As we emerge from the pandemic, Biden’s economic policy bungling is driving America into a brick wall of dissatisfaction and stagflation. The outlook for economic growth in the first quarter and 2022 is darkening amid the latest wave of Covid-19. The combination of higher inflation, supply-chain constraints and the fast-spreading Omicron variant caused economists to trim their forecast for growth to 3.3% for the current year, based on the change in inflation-adjusted gross domestic product in the fourth quarter of 2022 from a year earlier, from 3.6% in October. The economy faces a delicate balancing act this winter, economists say, as the rapid spread of the Omicron variant threatens to dent consumer spending and exacerbate labour and supply-chain shortages as workers call out sick. Meantime, the Federal Reserve is under pressure from businesses and consumers to tame inflation, which recently hit its fastest pace in nearly four decades.
The UK is exploring a radical intervention in the power market, under which the state would make payments to energy suppliers when wholesale gas prices rise sharply in a bid to soften the blow to consumers. The proposal, has been promoted by energy companies, and is described by government insiders as “plausible” and “logical.” Nevertheless, they admit there might be many downsides to such a step. Under the initiative, energy suppliers would receive payments from government when wholesale gas prices exceeded a certain threshold so they would not then have to pass the increase on to consumers. Chancellor, Rishi Sunak, acknowledges this could leave the taxpayer heavily exposed if wholesale prices remain high, but he has been discussing with Boris Johnson ways to mitigate a cost-of-living crisis, officials say. In the meantime, business secretary Kwasi Kwarteng will hold fresh talks with energy companies this week as the government narrows its options for insulating consumers from a forecast 50% increase in bills.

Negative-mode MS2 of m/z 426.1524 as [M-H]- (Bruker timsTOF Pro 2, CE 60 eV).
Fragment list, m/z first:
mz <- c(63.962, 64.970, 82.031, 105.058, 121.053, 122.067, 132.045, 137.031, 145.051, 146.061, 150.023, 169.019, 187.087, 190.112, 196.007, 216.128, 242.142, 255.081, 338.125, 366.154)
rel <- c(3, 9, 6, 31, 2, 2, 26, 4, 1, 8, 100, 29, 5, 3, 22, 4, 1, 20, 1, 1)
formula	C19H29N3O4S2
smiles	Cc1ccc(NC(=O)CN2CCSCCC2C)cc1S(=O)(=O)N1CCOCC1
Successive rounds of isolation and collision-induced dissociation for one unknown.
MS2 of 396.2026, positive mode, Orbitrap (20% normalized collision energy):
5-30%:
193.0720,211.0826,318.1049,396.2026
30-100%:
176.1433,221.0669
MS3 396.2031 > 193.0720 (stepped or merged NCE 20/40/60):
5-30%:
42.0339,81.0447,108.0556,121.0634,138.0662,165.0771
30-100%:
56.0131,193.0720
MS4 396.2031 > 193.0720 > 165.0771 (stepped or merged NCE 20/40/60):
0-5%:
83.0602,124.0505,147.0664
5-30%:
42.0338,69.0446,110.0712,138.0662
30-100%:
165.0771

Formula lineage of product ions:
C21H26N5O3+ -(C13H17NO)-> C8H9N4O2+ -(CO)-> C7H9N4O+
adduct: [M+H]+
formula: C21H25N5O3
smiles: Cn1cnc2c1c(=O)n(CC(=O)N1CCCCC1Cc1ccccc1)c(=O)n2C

Sterling was stronger against euro and weaker against the dollar yesterday morning. UK inflation is expected to rise to a 30-year high when December’s data are released today as upward cost pressures are felt across the economy. Boris Johnson is facing further pressure as two ministers slammed him over lockdown-busting parties in No 10 just hours after Dominic Cummings said he would take the stand having accused the Prime Minister of misleading Parliament. Cummings said he would “swear under oath” that Johnson was aware of and allowed the May 2020 drinks gathering, which took place at the height of the lockdown during the first wave of the pandemic. British employers added a record 184,000 staff to their payrolls in December, showing little impact from the Omicron variant of coronavirus, while job vacancies hit a new record high, potentially fuelling the Bank of England’s inflation worries. Job vacancies soared to a record high of 1.24 million between October and December, according to new data. Concern about possible labour shortages and pay pressures over the medium term was a major reason why the Bank of England raised interest rates last month for the first time since the start of the pandemic.